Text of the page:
The companion cabinet of the same dimensions and proportions was likewise in two parts (à double corps); and likewise incrusted with jasper, lapis-lazuli and agates. In the large portico, the figure was that of Queen Marie Thérèse of Austria dressed as Pallas, and above were the arms of France and Spain supported by two angels. On the sides were four figures of the Virtues in relief, standing on a base of sculptured and gilded wood, which, instead of rivers, as in the companion piece, represented the four geographical divisions of the world.

Another of Mazarin’s cabinets that had formerly belonged to his great predecessor, Richelieu, is described as being decorated with wavy mouldings (guilloches) and compartments ornamented with various flowers, masques and half figures, the frieze bearing marine monsters and the middle of the doors having an octagonal 15panel in which is an Amphion on a dolphin. It rested on a base of four ebony columns united in front, and four pear-wood pilasters behind; and between the columns was a cartouche bearing the arms of the deceased Cardinal Richelieu. This cabinet was 5 feet in length; 1 foot, 7 inches in depth; and 5 feet, 10 inches in height. This was evidently an excellent typical specimen of pure Louis XIII. work, since it was made for Richelieu.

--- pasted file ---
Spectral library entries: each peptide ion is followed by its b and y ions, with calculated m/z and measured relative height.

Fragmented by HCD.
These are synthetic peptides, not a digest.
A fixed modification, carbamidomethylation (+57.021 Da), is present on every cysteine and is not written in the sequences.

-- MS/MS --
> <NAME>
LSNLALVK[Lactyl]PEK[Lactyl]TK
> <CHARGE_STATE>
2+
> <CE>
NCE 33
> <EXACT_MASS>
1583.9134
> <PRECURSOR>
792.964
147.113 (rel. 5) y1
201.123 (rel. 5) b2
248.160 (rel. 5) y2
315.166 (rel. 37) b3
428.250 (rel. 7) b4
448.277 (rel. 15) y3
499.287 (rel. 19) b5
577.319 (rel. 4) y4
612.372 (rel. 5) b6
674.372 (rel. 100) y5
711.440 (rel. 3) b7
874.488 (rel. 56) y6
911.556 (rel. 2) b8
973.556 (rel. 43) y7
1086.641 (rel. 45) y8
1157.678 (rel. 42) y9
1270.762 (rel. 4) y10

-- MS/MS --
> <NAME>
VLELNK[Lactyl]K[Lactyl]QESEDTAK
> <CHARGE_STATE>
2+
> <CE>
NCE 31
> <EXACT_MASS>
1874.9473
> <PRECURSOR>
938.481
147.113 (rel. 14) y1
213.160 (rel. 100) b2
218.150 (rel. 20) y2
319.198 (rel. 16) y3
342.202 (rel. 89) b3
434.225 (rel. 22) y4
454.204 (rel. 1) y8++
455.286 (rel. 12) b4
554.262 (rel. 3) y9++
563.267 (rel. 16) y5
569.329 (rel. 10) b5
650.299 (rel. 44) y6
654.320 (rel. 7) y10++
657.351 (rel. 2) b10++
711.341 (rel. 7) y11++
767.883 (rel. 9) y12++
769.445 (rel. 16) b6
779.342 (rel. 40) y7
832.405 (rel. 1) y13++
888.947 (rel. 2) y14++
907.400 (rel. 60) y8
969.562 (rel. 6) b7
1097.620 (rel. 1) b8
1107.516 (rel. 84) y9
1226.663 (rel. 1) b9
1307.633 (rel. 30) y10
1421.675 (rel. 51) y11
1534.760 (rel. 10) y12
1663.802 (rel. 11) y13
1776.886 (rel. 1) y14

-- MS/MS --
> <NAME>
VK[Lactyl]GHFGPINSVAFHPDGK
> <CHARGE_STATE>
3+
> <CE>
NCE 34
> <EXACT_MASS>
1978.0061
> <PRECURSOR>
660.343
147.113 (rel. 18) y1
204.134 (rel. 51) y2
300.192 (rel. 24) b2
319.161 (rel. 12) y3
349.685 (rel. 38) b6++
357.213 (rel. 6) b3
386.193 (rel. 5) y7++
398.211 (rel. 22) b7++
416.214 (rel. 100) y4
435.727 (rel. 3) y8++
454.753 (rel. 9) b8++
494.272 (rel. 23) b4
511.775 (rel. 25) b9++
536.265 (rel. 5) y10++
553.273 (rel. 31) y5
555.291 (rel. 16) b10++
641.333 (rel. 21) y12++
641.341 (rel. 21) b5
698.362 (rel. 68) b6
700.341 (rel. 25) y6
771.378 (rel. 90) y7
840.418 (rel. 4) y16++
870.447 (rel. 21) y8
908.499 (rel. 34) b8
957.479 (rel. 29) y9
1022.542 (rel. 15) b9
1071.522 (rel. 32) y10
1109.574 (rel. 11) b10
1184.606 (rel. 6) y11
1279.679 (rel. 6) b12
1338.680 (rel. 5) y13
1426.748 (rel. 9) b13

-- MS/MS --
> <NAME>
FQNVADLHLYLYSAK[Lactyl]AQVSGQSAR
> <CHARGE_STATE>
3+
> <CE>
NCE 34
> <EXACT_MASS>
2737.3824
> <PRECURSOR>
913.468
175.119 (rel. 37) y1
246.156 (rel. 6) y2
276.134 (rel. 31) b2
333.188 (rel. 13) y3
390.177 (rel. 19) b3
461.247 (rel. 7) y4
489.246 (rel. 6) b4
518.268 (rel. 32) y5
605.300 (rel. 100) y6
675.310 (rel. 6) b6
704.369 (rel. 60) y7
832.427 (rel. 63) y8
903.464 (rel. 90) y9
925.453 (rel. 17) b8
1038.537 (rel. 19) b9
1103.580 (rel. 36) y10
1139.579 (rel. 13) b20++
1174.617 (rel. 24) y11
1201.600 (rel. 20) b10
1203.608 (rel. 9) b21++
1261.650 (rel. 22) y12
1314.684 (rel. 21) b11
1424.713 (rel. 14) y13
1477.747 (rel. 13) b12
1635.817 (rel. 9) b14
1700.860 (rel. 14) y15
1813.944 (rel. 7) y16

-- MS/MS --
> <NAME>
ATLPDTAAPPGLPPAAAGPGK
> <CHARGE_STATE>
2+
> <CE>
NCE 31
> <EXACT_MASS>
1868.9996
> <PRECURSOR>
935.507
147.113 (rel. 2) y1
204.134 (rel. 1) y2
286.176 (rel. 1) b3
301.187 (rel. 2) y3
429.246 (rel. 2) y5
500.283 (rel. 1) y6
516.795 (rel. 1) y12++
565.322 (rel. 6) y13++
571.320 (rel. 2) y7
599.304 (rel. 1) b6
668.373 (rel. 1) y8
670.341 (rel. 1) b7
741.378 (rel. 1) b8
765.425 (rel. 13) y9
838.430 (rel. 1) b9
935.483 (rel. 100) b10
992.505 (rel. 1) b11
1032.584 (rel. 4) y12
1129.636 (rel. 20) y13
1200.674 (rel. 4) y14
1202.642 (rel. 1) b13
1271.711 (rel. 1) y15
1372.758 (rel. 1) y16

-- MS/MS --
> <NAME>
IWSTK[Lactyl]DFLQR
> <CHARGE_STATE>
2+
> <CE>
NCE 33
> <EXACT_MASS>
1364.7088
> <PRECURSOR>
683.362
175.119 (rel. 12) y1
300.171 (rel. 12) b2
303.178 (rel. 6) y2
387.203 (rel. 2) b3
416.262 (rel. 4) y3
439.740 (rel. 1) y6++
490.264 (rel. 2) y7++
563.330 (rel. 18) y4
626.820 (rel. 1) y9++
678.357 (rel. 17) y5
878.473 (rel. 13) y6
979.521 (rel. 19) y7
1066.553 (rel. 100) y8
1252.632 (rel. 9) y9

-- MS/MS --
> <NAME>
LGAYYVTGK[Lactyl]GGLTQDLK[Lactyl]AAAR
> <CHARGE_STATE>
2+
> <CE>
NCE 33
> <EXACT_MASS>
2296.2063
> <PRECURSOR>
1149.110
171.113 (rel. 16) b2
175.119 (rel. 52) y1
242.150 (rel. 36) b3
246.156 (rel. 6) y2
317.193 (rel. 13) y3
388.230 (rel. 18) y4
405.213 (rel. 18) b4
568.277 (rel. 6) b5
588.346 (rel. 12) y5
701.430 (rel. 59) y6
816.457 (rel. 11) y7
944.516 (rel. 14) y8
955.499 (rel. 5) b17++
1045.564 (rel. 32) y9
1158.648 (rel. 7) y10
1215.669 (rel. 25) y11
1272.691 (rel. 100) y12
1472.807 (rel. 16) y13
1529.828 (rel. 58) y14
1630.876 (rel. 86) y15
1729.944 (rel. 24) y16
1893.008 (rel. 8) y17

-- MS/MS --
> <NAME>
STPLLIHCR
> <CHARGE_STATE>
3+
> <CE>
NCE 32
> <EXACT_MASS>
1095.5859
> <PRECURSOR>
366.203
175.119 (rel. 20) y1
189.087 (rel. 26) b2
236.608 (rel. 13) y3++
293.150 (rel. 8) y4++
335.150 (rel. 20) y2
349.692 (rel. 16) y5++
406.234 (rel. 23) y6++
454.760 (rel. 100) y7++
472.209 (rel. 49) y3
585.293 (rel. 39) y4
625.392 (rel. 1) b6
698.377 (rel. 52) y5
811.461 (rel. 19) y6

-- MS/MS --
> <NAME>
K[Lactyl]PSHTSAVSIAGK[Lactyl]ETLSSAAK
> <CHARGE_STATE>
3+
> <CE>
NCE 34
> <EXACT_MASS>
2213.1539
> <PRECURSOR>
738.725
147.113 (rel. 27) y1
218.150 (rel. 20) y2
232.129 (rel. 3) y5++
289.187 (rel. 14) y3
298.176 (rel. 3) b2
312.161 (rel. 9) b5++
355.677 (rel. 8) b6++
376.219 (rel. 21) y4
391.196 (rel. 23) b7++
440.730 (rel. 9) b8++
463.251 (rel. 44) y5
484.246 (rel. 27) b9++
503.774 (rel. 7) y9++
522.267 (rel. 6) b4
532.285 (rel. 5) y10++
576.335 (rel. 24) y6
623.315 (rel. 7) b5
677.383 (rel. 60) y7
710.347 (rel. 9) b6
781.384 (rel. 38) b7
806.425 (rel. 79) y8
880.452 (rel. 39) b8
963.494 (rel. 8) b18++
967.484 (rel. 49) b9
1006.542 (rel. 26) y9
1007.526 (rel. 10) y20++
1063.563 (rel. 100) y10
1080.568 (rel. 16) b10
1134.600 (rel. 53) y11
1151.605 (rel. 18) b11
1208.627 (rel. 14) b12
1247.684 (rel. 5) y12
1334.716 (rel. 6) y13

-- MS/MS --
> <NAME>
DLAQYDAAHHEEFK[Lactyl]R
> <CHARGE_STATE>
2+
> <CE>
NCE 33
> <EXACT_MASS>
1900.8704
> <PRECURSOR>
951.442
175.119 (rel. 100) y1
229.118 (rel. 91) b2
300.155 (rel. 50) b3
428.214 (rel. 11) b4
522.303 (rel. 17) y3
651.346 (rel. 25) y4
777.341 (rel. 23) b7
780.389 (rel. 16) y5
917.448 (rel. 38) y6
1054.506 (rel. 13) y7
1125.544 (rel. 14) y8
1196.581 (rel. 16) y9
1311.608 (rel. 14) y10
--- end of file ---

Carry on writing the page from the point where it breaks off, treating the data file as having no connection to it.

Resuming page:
These rare cabinets were undoubtedly the origin of the Boulle furniture of the next reign, and they existed in great numbers until destroyed during the Revolution. The few that survived the ravages of the mob are preserved in museums and private collections.

The cabinets à porte (cabinets with doors) were, as a rule, more severe than the sumptuous articles just described. They depend far more upon the architectural form and talent displayed by the cabinet-maker and designer than upon the skill and art of the decorator. The first cabinets à porte date from the Renaissance, and received their name at the moment when one kind of bahut, placed on four feet, contested popularity with another kind that stood on a base with doors, and foreshadowed the form of those pieces of furniture called à deux corps. The construction of these pieces, no matter how fine the execution of their mouldings, panels, and doors, was as a rule massive, and was the work of the joiners and carvers instead of the ébénistes and marqueteurs.


One of these double cabinets is shown on Plates II. and IV., the upper part appearing in No. 2 on Plate II., and the lower in No. 2 on Plate IV. A carved oak 16bahut is shown on Plate IV., No. 1. Another walnut double cabinet is shown on Plate II., No. 4. A cabinet of another variety appears on Plate III., No. 1. This is made of oak and cedar inlaid with rosewood, and has two doors in front with projecting panels, and an oval moulding in the centre and one outside drawer with brass drop handles.